Several manufacturers commented that CTLs are particularly strong in the rental market at present. "We're seeing more and more rental centres updating their compact equipment fleets with compact track loaders because the machines may be operated in ground conditions where skid-steer loaders might not be as effective, such as soft or wet soil, or sandy ground conditions," said Girodat. Rental customers request CTLs to maintain their schedules and stay productive. "With a tight labour market and strict deadlines, going without a machine or not being able to work because of soft soil can be critical, which is why we think compact track loaders will only continue to increase in the rental industry."

Tinley at JCB added that the CTL's extreme versatility and usefulness is also causing rental customers to keep the machines on contract for longer periods of time, which is ideal for that market.

A key advantage for rental houses is that CTLs with engines below 75 horsepower do not need engine aftertreatment and diesel exhaust fluid to comply with Tier 4 Final emission regulations.

Undercarriage, suspension and tracks
The typical SSL has always provided a faster and more cushioned ride than a CTL with a rigid-mount track system, Tinley said. Consequently, some manufacturers are migrating to suspension track systems and other new features that offer a softer, more comfortable ride, as well as easy servicing.

Zupancic agreed that there is a strong need for undercarriage systems that have anti-vibration characteristics for better suspension, as this technology dampens the vibration for the operator and more material is retained in the bucket.

In terms of some specifics, Brown explained that the Cat undercarriage is equipped with torsion axle suspension. "This means that the roller frame that supports the rubber track is not rigidly mounted to the chassis; it is mounted with four individual torsion bars that isolate the operator from vibrations of the terrain." The torsion axles act as dampeners or shock absorbers that greatly improve ride comfort and extend track life by as much as two times compared to rigid types, he said. Traction is also improved because more track is kept on the ground.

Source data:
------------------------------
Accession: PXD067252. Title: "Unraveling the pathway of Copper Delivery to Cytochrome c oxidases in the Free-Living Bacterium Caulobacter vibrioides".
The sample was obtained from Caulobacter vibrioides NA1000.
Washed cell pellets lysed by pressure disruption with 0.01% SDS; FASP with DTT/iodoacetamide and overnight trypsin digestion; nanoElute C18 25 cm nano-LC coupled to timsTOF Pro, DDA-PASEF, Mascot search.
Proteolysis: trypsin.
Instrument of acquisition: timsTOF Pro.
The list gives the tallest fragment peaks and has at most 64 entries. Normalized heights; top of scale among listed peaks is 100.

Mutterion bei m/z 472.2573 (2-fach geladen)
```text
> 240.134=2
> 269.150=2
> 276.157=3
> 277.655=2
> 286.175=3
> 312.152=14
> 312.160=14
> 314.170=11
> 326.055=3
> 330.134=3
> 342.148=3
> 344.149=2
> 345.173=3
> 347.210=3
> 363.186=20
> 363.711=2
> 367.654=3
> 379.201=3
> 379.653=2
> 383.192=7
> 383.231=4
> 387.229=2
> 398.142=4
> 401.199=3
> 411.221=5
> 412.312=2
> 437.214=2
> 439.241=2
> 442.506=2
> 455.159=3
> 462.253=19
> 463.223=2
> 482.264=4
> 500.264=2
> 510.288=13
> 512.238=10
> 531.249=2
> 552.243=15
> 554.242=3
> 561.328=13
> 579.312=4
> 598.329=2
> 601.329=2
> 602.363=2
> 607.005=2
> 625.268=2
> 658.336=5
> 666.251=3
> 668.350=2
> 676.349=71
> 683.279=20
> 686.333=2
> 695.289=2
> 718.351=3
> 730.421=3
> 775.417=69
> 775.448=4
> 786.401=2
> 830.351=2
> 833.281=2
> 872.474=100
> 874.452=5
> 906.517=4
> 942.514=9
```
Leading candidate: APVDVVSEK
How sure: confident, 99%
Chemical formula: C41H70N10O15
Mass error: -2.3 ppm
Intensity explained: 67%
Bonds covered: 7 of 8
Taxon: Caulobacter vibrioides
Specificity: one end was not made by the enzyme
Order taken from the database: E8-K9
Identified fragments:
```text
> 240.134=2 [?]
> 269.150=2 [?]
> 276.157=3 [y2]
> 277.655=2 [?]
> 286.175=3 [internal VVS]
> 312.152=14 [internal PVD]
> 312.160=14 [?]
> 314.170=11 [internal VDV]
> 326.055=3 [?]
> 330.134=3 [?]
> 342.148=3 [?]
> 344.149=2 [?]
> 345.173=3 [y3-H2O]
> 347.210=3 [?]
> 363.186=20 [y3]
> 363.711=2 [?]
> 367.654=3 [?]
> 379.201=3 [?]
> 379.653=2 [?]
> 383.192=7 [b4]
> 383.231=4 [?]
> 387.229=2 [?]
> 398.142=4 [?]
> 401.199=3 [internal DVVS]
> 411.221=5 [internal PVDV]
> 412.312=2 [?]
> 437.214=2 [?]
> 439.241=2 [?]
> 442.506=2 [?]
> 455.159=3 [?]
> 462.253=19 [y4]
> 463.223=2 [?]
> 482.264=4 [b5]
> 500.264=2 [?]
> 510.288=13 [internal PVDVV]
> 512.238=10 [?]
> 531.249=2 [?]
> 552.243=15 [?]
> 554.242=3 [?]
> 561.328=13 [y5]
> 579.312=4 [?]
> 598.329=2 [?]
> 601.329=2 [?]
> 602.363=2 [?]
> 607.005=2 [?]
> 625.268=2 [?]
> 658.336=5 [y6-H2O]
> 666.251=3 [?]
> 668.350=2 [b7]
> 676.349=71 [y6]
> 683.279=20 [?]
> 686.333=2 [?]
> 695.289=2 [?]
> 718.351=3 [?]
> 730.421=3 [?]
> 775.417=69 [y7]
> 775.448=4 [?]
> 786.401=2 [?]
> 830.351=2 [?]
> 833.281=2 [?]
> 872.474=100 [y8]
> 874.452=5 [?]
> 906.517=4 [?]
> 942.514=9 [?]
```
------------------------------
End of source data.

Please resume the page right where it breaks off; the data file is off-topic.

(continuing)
Another approach is offered by Bobcat, who introduced their 5-Link torsion suspension undercarriage in 2017. An additional fifth link on the rear axle stabilizes the undercarriage to increase machine stability and performance when grading. As the torsion suspension undercarriage absorbs stress and vibrations on rough terrain, it provides a smoother ride that the operator can feel throughout the machine, explained Girodat. "The new undercarriage provides increased durability with a 15 percent increase in diameter to the drive shaft inside the gear box, a continuously lubricated outer bearing in the drive motor . . . and solid cast spindle mount which eliminates welds and distributes stress across one seamless piece that has additional metal and strength precisely where it is needed."

Kubota has taken a different approach, using a rigid undercarriage that has fewer components and requires less maintenance, which results in lower operating costs, according to Jonathan Gardner, CE product specialist at Kubota Canada.